Explored in the domains of literature, arts, therapy and spirituality

 

An exemplary text would be: In Search of Lost Time, Marcel Proust

 

EXTERIOR/INDIVIDUAL: ‘IT SPACE’

 

Atoms, brains, bodies, behaviours, organism

Explored in natural science, scientific medicine, philosophy of science

 

An exemplary text would be: Consciousness Explained, Daniel C. Dennett

 

INTERIOR/COLLECTIVE; ‘WE SPACE’

 

Shared meanings, relationships, mutual understanding, the influence of culture, media, community

Explored in the domains of literature, arts, therapy and spirituality; also philosophy and ‘qualitative’ social science

 

An exemplary text would be: The History of Sexuality, Michel Foucault

EXTERIOR/COLLECTIVE; ‘ITS’ SPACE

 

Systems, environments, technology, cosmology

Explored in the domains of natural science, philosophy of science and ‘quantitative’ social science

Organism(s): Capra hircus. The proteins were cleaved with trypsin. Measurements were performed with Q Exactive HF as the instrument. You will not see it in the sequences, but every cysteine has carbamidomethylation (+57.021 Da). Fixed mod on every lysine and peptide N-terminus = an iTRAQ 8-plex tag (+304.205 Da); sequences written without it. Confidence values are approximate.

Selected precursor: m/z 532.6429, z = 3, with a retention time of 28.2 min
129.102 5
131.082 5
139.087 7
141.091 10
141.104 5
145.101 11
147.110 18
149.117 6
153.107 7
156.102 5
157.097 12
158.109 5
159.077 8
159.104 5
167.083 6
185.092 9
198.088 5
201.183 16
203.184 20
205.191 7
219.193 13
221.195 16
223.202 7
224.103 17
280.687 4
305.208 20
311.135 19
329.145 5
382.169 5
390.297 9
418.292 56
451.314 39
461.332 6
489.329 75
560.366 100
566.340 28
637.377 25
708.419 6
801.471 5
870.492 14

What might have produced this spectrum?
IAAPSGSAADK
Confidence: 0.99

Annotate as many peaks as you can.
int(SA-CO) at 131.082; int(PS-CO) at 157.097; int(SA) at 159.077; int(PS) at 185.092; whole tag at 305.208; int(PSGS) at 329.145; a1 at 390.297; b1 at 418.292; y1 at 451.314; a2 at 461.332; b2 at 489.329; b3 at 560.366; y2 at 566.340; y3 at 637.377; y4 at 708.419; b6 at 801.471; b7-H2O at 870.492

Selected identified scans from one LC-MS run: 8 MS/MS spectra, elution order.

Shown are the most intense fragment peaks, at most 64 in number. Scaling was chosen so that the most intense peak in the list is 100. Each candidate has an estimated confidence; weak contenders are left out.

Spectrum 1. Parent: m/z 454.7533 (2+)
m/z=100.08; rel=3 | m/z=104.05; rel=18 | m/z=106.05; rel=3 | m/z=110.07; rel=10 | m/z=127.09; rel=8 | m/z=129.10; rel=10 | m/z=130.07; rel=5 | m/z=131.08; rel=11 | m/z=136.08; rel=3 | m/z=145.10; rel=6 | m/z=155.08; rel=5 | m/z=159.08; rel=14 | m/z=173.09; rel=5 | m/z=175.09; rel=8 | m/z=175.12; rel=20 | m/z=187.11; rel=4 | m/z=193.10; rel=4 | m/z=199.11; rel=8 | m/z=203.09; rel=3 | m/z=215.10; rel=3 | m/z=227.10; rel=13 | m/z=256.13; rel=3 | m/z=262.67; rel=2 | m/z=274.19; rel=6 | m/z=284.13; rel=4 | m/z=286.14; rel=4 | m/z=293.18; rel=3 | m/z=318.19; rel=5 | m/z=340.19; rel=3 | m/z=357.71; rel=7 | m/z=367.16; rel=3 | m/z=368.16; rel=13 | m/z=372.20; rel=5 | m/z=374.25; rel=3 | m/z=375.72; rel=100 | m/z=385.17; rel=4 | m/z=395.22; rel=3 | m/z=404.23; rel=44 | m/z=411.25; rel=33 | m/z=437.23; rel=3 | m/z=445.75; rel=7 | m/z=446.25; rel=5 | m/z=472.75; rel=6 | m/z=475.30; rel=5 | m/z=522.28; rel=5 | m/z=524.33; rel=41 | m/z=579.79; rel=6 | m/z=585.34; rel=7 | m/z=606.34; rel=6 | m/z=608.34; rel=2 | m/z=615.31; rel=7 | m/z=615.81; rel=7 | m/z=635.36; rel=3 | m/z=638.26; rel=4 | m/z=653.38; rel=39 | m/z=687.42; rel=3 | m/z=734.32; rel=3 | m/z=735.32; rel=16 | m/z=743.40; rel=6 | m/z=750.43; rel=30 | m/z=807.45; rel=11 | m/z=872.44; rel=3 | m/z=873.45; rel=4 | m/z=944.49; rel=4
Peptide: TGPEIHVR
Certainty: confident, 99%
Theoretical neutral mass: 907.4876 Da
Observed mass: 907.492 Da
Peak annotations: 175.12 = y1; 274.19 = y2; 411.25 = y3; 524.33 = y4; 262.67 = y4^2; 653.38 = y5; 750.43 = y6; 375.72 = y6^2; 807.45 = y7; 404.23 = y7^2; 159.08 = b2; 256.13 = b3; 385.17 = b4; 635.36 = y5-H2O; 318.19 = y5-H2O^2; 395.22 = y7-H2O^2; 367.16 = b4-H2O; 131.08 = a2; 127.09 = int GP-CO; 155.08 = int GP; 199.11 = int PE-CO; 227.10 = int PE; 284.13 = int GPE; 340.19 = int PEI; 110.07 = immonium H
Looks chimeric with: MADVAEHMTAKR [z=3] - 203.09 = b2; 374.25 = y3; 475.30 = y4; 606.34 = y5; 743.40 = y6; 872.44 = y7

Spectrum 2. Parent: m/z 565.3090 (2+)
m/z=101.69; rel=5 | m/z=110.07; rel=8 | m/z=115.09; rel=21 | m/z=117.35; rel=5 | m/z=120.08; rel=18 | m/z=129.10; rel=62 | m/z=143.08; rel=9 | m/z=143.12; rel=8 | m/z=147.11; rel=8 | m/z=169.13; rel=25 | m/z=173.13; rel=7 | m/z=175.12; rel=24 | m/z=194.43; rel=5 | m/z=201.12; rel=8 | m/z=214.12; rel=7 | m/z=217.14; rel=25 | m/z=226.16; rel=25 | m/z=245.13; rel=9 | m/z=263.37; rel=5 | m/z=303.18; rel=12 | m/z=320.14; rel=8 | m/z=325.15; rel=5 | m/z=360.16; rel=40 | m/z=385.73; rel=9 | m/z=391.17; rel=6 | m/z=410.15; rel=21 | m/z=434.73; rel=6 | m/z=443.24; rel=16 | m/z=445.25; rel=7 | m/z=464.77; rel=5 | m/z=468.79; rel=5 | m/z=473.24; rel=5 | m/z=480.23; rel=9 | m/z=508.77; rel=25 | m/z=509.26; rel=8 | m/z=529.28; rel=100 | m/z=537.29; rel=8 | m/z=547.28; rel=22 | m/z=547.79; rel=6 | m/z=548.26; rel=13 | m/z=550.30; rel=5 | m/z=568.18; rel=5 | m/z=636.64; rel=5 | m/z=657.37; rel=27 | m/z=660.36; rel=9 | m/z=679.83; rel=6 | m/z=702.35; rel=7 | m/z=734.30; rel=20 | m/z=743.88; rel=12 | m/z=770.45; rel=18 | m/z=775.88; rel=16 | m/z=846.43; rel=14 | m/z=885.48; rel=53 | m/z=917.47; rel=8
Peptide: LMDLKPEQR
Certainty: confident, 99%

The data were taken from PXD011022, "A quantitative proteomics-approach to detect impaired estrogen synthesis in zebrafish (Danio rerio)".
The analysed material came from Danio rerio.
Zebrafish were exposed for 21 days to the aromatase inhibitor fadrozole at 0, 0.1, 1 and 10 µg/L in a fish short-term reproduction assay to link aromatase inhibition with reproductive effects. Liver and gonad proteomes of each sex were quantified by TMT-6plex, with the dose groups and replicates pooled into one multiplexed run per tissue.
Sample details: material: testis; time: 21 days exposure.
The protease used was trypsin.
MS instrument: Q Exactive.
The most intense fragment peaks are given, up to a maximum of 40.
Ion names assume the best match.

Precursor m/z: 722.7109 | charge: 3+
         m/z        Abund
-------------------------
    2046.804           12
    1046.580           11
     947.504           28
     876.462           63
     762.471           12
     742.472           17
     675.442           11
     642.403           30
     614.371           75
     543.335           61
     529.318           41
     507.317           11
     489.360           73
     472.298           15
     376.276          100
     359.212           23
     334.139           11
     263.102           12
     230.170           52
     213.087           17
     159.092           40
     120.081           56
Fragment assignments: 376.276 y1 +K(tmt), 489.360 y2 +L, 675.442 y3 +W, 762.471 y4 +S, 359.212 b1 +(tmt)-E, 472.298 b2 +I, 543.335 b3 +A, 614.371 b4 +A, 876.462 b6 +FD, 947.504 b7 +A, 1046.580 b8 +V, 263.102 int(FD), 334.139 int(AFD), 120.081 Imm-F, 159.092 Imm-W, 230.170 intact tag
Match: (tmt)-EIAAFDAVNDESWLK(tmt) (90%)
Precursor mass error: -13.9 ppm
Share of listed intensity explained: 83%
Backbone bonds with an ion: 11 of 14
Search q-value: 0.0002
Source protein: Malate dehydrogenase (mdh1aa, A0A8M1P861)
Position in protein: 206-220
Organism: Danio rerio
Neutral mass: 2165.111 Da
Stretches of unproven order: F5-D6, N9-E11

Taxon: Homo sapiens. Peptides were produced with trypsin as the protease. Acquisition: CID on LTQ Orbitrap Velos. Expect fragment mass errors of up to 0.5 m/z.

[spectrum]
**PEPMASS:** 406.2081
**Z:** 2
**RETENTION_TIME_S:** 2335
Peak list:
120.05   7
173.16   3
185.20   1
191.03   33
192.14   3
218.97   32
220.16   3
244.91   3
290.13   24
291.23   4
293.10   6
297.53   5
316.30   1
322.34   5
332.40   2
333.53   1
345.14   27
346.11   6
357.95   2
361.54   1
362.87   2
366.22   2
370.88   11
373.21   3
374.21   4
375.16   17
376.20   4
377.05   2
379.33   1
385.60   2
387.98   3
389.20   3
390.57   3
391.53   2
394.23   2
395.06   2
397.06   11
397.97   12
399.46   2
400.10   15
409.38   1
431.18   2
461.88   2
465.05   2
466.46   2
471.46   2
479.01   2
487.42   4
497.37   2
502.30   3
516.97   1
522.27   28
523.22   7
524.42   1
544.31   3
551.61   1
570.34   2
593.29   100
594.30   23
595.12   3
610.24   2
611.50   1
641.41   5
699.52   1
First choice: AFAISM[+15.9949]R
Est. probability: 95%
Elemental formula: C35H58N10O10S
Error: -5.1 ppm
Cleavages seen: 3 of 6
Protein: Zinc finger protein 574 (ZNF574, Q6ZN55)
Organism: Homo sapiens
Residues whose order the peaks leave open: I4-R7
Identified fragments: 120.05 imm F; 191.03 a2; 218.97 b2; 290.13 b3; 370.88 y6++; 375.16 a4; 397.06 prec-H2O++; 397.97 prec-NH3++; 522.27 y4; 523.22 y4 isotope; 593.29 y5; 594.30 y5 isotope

An exemplary text would be: A Universe from Nothing, Lawrence M. Krauss

 

 

The basic outline above is Wilber’s. I have added the bits that suggest subject domains and key texts which I know well enough to put in the boxes – in both of the multi-volume works on the left, the first volume makes to point on its own. I value all the quadrants, whilst having a clear bias towards the left hand. My contemplative inquiry is in the upper left quadrant, though my beliefs in no separate self and interdependence push me out, especially towards the lower left hand but to an extent over to the right as well. In this perilous Anthropocene era, how could they not?